OMG, this got long )
rachelmanija: (Staring at laptop)
( Feb. 6th, 2016 03:20 pm)
I really think this song works best if you hear it the first time not knowing it's coming. So I'm spoiler-cutting the entire entry. Once again, "Hamilton" refers to the character in the play, not the historical person, unless I say otherwise.

Read more... )
Due to being sick, by the time I even heard of Hamilton, the Broadway hiphop musical about Alexander Hamilton, it was the hottest thing ever and its fans were pushing it with so much zeal that I was actually put off. I figured it could not possibly live up to the hype.

Also, except for Sondheim, I'm not a huge musical theatre fan, and though I am a history nerd, I'm not much into American history in general, except for the Vietnam war and to a lesser extent the 1930s and 1940s. I find Hamilton's period particularly uninteresting. Hamilton would have to be a staggering work of heartbreaking genius to get me to like it at all. Previously, Gore Vidal's novel Burr, which is indeed pretty great, was the only work set in that period which I liked or even did not find excruciatingly boring.

So I am a little hesitant to put up a post which is inevitably going to make non-converts feel the exact same way I did, and make them even more reluctant to try it. However…

I consider Sondheim to be the genius of American musical theatre. In my opinion, no one has ever even come close to matching him, so far as my personal taste is concerned. Sweeney Todd is my favorite of his plays, and I also think it's objectively his best, insofar as that can be objective. I say this not to say that Hamilton is like Sondheim (though it does have noticeable Sondheim influences) but to explain my own personal standards when I say that Hamilton is the only musical I have ever heard that I think is as good as, and I already love as much as, Sweeney Todd.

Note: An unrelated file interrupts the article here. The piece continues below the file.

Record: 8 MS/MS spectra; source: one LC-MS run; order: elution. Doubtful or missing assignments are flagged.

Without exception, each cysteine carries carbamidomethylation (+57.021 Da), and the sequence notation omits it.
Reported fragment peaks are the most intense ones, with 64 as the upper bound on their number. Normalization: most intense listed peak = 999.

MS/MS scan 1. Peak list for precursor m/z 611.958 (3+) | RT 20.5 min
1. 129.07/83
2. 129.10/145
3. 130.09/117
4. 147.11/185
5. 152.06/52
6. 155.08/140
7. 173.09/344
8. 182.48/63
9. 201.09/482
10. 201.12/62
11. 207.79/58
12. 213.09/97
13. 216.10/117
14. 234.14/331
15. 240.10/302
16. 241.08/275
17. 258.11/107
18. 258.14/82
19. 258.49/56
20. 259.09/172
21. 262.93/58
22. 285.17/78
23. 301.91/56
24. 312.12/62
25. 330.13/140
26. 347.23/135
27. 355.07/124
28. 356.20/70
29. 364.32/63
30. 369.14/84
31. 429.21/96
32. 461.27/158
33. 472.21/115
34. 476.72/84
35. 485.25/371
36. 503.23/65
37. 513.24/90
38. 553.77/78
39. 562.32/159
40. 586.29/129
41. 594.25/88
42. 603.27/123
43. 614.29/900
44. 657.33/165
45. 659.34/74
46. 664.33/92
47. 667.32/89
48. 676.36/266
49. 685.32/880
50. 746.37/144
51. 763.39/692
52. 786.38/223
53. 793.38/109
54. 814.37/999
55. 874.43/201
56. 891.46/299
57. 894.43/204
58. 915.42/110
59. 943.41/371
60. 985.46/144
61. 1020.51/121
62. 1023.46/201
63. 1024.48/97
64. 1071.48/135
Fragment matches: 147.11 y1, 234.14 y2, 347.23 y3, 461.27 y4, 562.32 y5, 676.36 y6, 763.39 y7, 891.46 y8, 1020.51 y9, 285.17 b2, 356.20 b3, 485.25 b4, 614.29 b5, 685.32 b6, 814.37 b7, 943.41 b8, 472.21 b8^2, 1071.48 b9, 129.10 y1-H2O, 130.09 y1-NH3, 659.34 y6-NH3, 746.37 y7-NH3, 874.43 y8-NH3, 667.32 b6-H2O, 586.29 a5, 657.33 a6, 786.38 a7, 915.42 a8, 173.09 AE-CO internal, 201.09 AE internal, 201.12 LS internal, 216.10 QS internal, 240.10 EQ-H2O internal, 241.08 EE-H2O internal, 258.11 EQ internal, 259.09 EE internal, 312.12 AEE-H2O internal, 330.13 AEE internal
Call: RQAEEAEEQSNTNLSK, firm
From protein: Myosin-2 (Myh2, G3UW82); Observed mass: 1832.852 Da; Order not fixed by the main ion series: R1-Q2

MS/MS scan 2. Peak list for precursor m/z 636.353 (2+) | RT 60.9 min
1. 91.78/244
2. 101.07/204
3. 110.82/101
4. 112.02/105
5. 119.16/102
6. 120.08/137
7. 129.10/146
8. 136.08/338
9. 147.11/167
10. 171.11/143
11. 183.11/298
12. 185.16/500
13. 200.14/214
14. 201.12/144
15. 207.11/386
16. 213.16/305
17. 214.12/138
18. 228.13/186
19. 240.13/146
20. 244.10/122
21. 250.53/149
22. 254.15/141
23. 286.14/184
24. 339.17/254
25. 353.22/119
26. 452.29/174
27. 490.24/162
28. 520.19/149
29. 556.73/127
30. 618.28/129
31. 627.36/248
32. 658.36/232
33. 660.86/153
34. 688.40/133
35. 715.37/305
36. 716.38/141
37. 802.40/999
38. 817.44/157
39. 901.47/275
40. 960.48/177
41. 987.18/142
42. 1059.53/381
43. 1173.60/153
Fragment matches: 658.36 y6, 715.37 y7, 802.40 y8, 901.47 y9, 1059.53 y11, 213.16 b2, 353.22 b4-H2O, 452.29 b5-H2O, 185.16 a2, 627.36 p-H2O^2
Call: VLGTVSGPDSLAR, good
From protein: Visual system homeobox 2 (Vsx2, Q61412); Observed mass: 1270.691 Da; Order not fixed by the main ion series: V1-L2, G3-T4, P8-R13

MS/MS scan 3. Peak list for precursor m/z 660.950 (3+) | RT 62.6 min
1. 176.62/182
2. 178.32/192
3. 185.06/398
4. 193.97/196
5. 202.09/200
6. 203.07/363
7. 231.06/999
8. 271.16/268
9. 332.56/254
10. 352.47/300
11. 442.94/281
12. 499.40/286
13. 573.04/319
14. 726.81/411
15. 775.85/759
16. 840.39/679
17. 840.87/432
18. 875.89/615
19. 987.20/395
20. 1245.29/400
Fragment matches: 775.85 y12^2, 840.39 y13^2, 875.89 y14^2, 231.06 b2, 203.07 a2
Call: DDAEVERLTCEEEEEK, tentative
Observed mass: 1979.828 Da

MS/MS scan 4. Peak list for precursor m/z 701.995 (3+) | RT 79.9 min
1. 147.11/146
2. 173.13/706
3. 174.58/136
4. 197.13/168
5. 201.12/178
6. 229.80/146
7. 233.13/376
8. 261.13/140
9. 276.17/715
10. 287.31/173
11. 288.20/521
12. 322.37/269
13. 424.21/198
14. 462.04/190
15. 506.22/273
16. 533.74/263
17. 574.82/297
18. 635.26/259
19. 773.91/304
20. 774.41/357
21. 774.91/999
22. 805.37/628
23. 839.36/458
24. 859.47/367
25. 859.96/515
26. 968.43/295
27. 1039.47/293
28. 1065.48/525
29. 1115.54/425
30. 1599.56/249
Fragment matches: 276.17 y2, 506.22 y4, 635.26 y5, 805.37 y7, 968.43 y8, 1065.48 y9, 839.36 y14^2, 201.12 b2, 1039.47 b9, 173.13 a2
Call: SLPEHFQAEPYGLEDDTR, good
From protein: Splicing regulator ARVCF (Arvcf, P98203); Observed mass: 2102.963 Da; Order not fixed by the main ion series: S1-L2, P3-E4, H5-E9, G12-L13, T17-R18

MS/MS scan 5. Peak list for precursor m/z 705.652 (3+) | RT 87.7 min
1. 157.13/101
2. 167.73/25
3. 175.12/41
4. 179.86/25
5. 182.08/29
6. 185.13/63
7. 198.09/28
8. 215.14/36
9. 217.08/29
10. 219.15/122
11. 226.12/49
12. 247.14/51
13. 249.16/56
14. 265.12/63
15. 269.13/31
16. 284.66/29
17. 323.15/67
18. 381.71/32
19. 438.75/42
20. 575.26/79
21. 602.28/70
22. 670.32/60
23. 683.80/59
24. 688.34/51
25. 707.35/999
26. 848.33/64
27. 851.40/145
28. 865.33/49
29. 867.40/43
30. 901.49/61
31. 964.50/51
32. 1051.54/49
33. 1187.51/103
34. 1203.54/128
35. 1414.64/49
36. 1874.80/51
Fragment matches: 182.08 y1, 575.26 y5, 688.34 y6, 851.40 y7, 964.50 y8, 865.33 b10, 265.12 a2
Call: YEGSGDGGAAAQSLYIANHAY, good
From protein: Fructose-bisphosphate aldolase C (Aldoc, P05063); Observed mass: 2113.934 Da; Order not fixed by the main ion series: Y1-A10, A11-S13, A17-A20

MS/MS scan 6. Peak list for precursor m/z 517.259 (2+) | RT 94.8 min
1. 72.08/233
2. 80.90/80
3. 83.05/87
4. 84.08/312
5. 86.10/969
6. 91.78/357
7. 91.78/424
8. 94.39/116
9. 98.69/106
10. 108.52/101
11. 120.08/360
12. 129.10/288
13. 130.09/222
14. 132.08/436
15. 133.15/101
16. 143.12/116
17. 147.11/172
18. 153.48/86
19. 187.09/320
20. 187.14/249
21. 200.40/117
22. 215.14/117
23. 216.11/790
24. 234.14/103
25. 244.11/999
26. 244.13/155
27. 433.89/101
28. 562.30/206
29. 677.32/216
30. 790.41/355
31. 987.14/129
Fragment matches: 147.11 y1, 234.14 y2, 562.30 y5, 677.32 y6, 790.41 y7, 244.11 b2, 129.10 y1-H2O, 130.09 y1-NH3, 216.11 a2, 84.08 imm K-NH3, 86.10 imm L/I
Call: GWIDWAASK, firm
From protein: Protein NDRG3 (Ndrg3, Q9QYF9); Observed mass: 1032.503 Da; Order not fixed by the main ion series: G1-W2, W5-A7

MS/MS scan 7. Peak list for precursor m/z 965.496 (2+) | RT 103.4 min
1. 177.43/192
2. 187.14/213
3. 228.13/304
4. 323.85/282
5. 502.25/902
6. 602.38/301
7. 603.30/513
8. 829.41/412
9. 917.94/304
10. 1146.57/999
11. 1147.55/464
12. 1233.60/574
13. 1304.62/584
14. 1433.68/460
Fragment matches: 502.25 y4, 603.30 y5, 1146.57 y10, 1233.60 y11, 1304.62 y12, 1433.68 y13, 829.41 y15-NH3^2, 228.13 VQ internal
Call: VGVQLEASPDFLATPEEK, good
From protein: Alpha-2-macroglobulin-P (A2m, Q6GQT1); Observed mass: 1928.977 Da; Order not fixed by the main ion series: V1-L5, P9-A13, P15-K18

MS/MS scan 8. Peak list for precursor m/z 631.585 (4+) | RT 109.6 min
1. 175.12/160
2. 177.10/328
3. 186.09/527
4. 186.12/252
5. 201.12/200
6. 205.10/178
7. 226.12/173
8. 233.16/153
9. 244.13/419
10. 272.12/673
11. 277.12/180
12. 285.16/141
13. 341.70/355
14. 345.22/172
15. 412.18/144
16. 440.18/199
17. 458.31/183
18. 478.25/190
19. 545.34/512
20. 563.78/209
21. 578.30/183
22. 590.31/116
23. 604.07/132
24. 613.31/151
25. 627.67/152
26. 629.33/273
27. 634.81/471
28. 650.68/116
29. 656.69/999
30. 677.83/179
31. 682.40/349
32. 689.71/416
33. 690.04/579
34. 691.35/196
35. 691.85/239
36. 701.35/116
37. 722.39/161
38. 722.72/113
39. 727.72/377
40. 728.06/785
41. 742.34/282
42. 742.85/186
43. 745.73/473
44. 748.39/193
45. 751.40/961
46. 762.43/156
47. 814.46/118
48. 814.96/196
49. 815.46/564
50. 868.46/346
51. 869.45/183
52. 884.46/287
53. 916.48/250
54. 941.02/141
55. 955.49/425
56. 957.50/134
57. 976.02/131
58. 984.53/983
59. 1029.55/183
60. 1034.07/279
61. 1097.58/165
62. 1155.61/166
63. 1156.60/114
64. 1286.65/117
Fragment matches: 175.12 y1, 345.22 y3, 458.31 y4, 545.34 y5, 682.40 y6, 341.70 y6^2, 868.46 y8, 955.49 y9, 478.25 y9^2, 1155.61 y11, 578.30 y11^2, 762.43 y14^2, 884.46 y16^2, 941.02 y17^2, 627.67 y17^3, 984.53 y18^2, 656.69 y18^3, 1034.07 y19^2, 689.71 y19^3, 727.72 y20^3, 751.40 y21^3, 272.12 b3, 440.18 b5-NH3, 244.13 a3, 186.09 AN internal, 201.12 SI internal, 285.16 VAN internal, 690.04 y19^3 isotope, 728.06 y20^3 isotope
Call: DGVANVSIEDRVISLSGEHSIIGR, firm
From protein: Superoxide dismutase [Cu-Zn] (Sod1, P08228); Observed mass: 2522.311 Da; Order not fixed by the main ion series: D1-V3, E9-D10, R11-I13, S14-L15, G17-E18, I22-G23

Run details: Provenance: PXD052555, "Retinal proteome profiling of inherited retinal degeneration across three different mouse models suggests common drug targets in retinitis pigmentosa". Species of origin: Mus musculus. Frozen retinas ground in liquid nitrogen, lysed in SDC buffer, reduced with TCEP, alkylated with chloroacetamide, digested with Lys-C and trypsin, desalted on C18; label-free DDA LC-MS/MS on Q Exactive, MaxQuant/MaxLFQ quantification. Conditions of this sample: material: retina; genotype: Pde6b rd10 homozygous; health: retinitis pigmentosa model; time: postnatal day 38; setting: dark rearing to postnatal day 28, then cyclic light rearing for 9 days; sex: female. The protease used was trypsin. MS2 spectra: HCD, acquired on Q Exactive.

I now see why Hamilton is so popular in fandom circles, and why its fans are so enthusiastic. For one thing, no one is going to listen to the whole thing if they don't like it early on, and it seems to be something that either people love or are totally indifferent to. So you only hear from the fanatical fans - everyone else didn't even finish it.

That aside, Lin-Manuel Miranda pretty clearly identifies with his own character of Alexander Hamilton. (When I mention Hamilton, I mean LMM's character, not the actual historical guy.) He wrote him as an immigrant and a writer, a man who came from nothing and fought his way up, a man who ran off at the mouth and was told off for thinking he was the smartest in the room (because he often was). He wrote Hamilton as writer, and as a misfit whose intelligence annoyed others even as it made him notable. No wonder so many fans identify!

I have never identified with a fictional character as much as I identified with Hamilton in certain songs and lines. One song in particular is not only a beautiful song, but is about the defining act of my life - the one moment, if I had to pick just one, that sums up the core of my self. It's a song about what makes me who I am.

I've written about that too, but Miranda wrote it in music, which I could never do. He wrote lines that I could never write, not because he's a better artist than me (though he probably is, and I say probably because, like his Hamilton, I do generally think I'm the smartest in the room so I'm not sure) but because only he could write them, just as only I could write what I write. Lin-Manuel Miranda's surely never even heard of me, but he wrote my soul into a song and put it on Broadway.